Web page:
There is little room to argue against the harsh reality that the negative viewpoint that society holds for black men greatly affects how they are treated in the criminal justice system. One needs to look no further than the recent outcry of significant segments of the nation regarding the Opioid crisis and how it has been generally agreed that treatment, not mandatory incarceration, is the far better way for us to deal with this proliferation of white and non-poor drug users. When compared to this societal decision to handle Opioid abusers with ‘kid gloves’ and send them to treatment instead of a jail cell, the mass incarceration of African-American men is even more revealing regarding the disregard that this nation holds for black males. It is obvious that the powerbrokers and decision-makers who have decided how this nation will deal with crime have a stern unchanging message for black males, if you are caught committing any crime, you are going to jail for a very long time. Although this message is daunting, disappointing, and destructive to black families, it nevertheless is true and stands as one of America’s most telling positions regarding black men in “the land of the thief and home of the slave.”

Dr. James Thomas Jones III

© Manhood, Race, and Culture, 2017

IF ONLY BLACK MEN COULD BECOME WHITE WOMEN, THEIR ALLEGATIONS REGARDING POLICE MISCONDUCT WOULD SURELY BE BELIEVED

One of the more amazing issues revolving around the numerous women who have publicly charged a series of powerful men with diabolical acts of sexual violence is the willingness of a sympathetic public to lean toward believing the shocking, almost incredulous allegations. Although you can most certainly count me in that number that believes the alluded to allegations that reveal the horrors these women have experienced at the hand of powerful men, it is somewhat frightening that such allegations are akin to unflappable evidence that is not to be questioned.

Oh, how I wish that African-American men had it so easy.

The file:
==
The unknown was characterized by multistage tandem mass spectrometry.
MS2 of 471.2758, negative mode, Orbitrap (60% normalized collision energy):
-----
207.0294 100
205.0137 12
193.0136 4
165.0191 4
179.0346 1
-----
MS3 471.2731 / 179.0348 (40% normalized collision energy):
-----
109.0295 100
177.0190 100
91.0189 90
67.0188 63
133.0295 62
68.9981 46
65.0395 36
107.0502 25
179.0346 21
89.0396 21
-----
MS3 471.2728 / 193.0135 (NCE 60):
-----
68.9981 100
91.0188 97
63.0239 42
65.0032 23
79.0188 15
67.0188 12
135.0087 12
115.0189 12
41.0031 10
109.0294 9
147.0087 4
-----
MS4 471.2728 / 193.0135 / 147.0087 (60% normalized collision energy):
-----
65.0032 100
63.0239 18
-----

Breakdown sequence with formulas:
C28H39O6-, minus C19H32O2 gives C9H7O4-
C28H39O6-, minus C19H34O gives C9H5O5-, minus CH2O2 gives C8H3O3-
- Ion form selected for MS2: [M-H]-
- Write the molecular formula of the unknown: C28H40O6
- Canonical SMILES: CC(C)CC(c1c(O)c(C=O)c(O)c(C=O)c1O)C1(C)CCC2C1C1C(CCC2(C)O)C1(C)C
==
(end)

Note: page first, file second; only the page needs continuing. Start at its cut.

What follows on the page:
Although the above assertion flows from a host of events, at this present moment the recent conviction and sentencing of Michael Slager, a disgraced North Charleston, South Carolina, police officer who a federal judge sentenced to 20 years in prison for a crime committed on April 4, 2015 is most prominently on my mind.

In the alluded to case, Judge David Norton ultimately considered Slager’s shooting of an unarmed fleeing Walter Scott a case of second-degree murder, not a lesser crime of voluntary manslaughter. Evidence presented at the trial proved that Slager fired his weapon 8 times at the fleeing and defenseless Scott, 5 of those salvos entered the victim’s body. During the sentencing, Judge Norton related that his sentencing was partially driven by the fact that Slager obstructed justice by issuing inaccurate statements to fellow law enforcement officers regarding the murder.

One is hard-pressed to find any reasonable defense for Slager whose interactions with the now deceased Scott began with him pulling the victim’s vehicle over for a broken rear brake light. If the threshold for proving one’s case were the same for African-American men as it is for the series of women who have come forth and issued shocking sexual allegations, the killing of Walter Scott would have been an open and shut case. However, as any member of Black America will tell you, things are never that easy when it comes to America and black men. Hence, I was not surprised when those who prosecuted the case related that if there had been no video evidence of the murder, charges would have never been filed against the now disgraced officer.

Unlike the series of women who have emerged and had their allegations of sexual impropriety against powerful men believed prior to verification, the threshold African-Americans in general, black males in particular, must meet when issuing any charges against “law enforcement officers” is unconscionably high. In fact, there have been many occasions where the presence of video footage of officers shooting down an unarmed and defenseless black man failed to meet that threshold.

Although it could be argued that the conviction of Michael Slager for 2nd Degree Murder is a step in the right direction, in actuality this conviction brings neither justice nor solace for Walter Scott’s loved ones. Justice would only begin at the moment that Walter Scott emerges from the grave and Slager takes his place, anything short of that is a far-cry from justice.

Unfortunately for black men, they remain the prey of rogue law enforcement officers and undervalued by an American populace who discount even video evidence regarding the misconduct of law enforcement officers. One would be hard-pressed to find a single African-American man who believes that such maligning and mistrust of the American public regarding black men is a fixture of this nation that has no expiration date. That’s just the way that it is in “the land of the free and the home of the brave.”